New trends in electron spectroscopy for chemical analysis (ESCA)

ESCA is a vital member of the group of techniques that are used for surface analysis. XPS or X-Ray Photoelectron Spectroscopy is another name for ESCA and is used widely on a range of materials. It provides insightful chemical and quantitative state information from the material surface being studied. For an XPS analysis, the average depth of measurement is around 5nm. PHI ESCA instruments are known for providing the ability to gather spectra with a lateral spatial resolution. Depth distribution information is achieved by combining XPS dimensions with sputtering. This characterizes thin film structures. Obtaining spatial distribution information can be done by scanning the micro-focused x-ray beam throughout the sample. XPS provides information about the layers on the surface or thin film structures which is extremely crucial for multiple research and industrial applications like catalysis, nanomaterials, corrosion, adhesion, and surface treatments.

How to Achieve XPS/ESCA?

X-Ray Photoelectron Spectroscopy is usually achieved by exciting a sample surface using mono-energetic rays which cause photoelectron emission from the sample surface. To measure the energy of the emitted photoelectrons, an electron energy analyzer is usually used. This helps in determining the chemical state, elemental identity, binding energy, and quantity of elements accurately. XPS was launched by Kai Siegban along with his research group for detecting limits of elements that are within the 1000 parts per thousand range. For a higher detection limit of parts per million, special conditions are to be used which are basically concentrating at the top surface or over a longer span of time. XPS is used to mainly analyze metal alloys, inorganic compounds, catalysts, ceramics, papers, inks, plant parts, wood, clinical implants, glues, biomaterials, and many other scientific innovations that are brewing across a multitude of industry verticals.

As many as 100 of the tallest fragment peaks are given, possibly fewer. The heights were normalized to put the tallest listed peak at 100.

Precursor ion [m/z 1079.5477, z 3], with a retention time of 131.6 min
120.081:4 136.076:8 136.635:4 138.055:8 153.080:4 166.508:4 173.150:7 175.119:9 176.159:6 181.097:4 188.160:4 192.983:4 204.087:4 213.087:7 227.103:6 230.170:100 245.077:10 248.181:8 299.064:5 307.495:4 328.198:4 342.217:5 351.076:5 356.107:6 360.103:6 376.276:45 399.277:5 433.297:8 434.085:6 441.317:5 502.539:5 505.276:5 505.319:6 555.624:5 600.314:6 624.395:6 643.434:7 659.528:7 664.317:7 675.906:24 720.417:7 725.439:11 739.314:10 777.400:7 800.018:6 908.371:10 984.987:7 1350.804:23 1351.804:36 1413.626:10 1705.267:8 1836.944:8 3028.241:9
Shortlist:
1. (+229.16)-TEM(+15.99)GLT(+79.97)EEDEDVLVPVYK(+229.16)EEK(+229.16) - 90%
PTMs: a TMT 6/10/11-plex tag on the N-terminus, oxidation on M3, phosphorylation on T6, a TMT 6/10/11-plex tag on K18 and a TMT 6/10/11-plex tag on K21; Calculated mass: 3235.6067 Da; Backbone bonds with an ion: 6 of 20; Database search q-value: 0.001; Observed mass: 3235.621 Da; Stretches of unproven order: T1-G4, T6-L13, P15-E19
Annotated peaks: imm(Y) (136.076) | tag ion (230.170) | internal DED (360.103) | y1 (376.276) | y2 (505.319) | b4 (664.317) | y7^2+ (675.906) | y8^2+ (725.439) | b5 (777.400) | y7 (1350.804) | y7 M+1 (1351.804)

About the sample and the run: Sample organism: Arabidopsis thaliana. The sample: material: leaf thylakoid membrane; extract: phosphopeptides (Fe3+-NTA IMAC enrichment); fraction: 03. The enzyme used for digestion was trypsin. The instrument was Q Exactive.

Electronic XPS

Physical e-XPS instruments operate in a manner that is analogous to SEM/EDS instruments. These use a sharply focused electron beam for creating SEM images for point spectra and  sample viewing. With PHI XPS tools, a beam is scanned thoroughly for creating a secondary electron image. The size of the beam can be adjusted for supporting the efficiency in analyzing larger samples along with homogeneous components. This is different from SEM/EDS, which offers a typical in-depth analysis of 1-3 µm, XPS technique is a better option for composition analysis of thin microscale samples as well as ultra-thin layers.

ESCA Lab Services

  • This technique for surface analysis is ideal for the evaluation of the passivation of stainless steels, and oxidation for iron and chromium.
  • Helps to study the surface chemistry of glasses, polymers along with other insulating materials
  • Resolves problems associated with metal interdiffusion, oxidation, and resin-to-metal adhesion.

How Does ESCA Find Results?

The ESCA analysis is eventually broken down into 3 prominent parts. The first is a survey scan which helps in identifying the elemental composition of the surface of the sample. High-resolution multiplex scans measure atomic concentrations of the survey scan-identified elements. The multiplex also helps in measuring the chemical environments of elements via the binding energies. Careful determination of binding energies is established using curve-fitted routines using a NIST database. Measuring the distribution of elements is done via depth profile. Depth resolution depends on sputtering parameters and a sample where a typical sputter takes about 30 Å/min.

In a Nutshell

XPS measures the elemental composition of the surface ranging from 1-10 nm. It also finds out the empirical formula for pure materials and elements that cause contamination on the surface. The electronic or chemical state of each element on the surface can also be found via ESCA as it maintains uniformity of element composition across mapping or line profiling.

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